Green Terror Cichlid is a brightly colored freshwater fish that has built a sizable following in the aquarium community for a good reason.
For a species best known for its large size and aggressive tendencies, it’s not hard to see why these fish’s name alone is somewhat intimidating.
But as many aquarists will agree, Green Terror Cichlid is not just about the magnificent colors. They demonstrate interesting behavior patterns in captivity and could easily become your favorite pet friend if kept in the right environment.
If you are interested in owning this fish, here’s the ultimate guide to Green Terror Cichlid care. Below, we discuss the fish’s lifespan, appearance, tank size, diet, behavior, tank mates, and breeding in more detail.
If you ignore their intimidating name, you will still get a stunning freshwater fish that’s perfect for a community tank.
Andinoacara rivaltus, commonly called Green Terror Cichlid, is a colorful species of the Cichlidae family that can introduce much-needed vibrancy to your aquarium.
Originally, these fish were first discovered in South America, specifically in the Peruvian and Ecuadorian river basins.
Of all their beautiful traits, Green Terror Cichlids are more likable for their simple care requirements and unique appearance.
Their tireless movement inside a community tank makes them even more impressive to have at home. If you introduce Green Terror Cichlids to a community tank, you will constantly see them explore different parts of the aquarium, creating an attractive color pattern in the process.
As usual, the easiest way to keep a thriving Green Terror Cichlid community is to maintain high-quality water conditions with the actual parameters under control.
|Color||Green and blue|
|Behavior & Temperament||Aggressive|
|Compatibility||Similar size or large fish|
|Food and Diet||Omnivores|
|Size||Up to 12 Inches|
|Tank Setup||Freshwater with hiding caves and moderately flowing current|
|Tank Size (Minimum)||35 gallons for one fish, 75 gallons for a pair|
Green Terror Cichlids are known to live for up to 10 years in captivity. In other words, the standard lifespan can be anything from 7-10 years, but it all depends on the aquarist’s commitment to quality care.
If you keep Green Terror Cichlids at home, stick to the recommended guidelines by always ensuring that your fish have whatever they need for survival.
There’s a good reason anybody who craves a Cichlid fish prioritizes Green Terror varieties. They are just stunning.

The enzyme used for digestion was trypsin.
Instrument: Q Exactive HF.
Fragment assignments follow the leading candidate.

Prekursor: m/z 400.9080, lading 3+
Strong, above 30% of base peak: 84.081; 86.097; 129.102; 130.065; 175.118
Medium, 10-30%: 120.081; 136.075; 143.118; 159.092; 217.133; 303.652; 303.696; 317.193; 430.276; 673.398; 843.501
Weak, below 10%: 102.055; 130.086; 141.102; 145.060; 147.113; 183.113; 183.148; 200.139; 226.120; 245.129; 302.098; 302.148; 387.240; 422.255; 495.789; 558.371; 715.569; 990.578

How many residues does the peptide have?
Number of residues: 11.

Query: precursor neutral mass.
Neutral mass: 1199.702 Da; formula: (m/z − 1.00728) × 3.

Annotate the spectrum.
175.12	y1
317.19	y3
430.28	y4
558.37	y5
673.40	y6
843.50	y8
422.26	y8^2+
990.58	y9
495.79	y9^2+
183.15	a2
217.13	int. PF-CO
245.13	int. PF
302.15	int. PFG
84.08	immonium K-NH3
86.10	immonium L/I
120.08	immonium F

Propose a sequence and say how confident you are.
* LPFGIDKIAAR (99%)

To begin with, Green Terror Cichlids are a colorful species with bodies covered in beautiful metallic green shades. They also have stunning bright-blue markings covering their faces and the whole body, even though some species will have bright orange stripes.
Such color tones may extend to the dorsal and tail fins to give the fish a characteristic shiny appearance that has made them quite likable in the fishkeeping community.
It’s worth reminding that Green Terror Cichlids never settle for a single color pattern. In general, the females will display a more faded coloration than the males, with beautiful orange stripes sometimes missing in the female species.
Again, the color differences are easily noticeable by age. Unlike the adult fish, young Green Terror Cichlids will first show a silvery-blue hue that slowly turns into the standard metallic green coloration as the fish approaches maturity.
As you would expect, Green Terror Cichlids are a ray-finned species. So, you will notice thin spines in the fish’s fins, including the large dorsal fin.
Now, shall we talk about their sexuality? Like many freshwater Cichlids, female Green Terror Cichlids appear smaller than males. Similarly, males will have a distinctive hump on top of their heads that can have a constant size throughout the fish’s life.
Normally, a mature Green Terror Cichlid will only measure about 8 inches in full body length. That’s a clear indication you should never restrict these fish to a small tank in captivity.
As expected, Green Terror Cichlids have a better growth rate in the wild, where they can reach up to 12 inches in full length. In captivity, you can influence Green Terror Cichlid growth rate by keeping them in a larger tank with enough decorations.
Green Terror Cichlid Care
So, what would it take to create a thriving Green Terror Cichlid community? That sounds like an interesting question.
From our experience, caring for Green Terror Cichlids in captivity is not challenging.
Even though they have specific requirements depending on the actual environment, the easiest way to help Green Terror Cichlids reach their full potential is to provide the best living conditions inside the primary tank.
These fish might have a strong liking for warmer waters with enough vegetation, but what exactly will their ideal habitat look like?
Let’s find out below;
Green Terror Cichlids have large body sizes and require a significant tank size to flourish in captivity. Usually, many aquarists opt for a minimum of 35-gallon capacity to ensure the fish have enough room for swimming and comfort.
But in our opinion, larger is always better, and sometimes, not even the 35-gallon standard tank capacity will help you keep a happy Green Terror Cichlid community at home. Ideally, you need at least a 50-gallon capacity to ensure your fish have sufficient space to flourish in a confined environment.
If you wonder why this is so, remember that apart from being large fish, Green Terror Cichlids are also active and ardent swimmers both in captivity and in the wild.
Consequently, they need a large tank to feel secure at home and demonstrate their swimming prowess.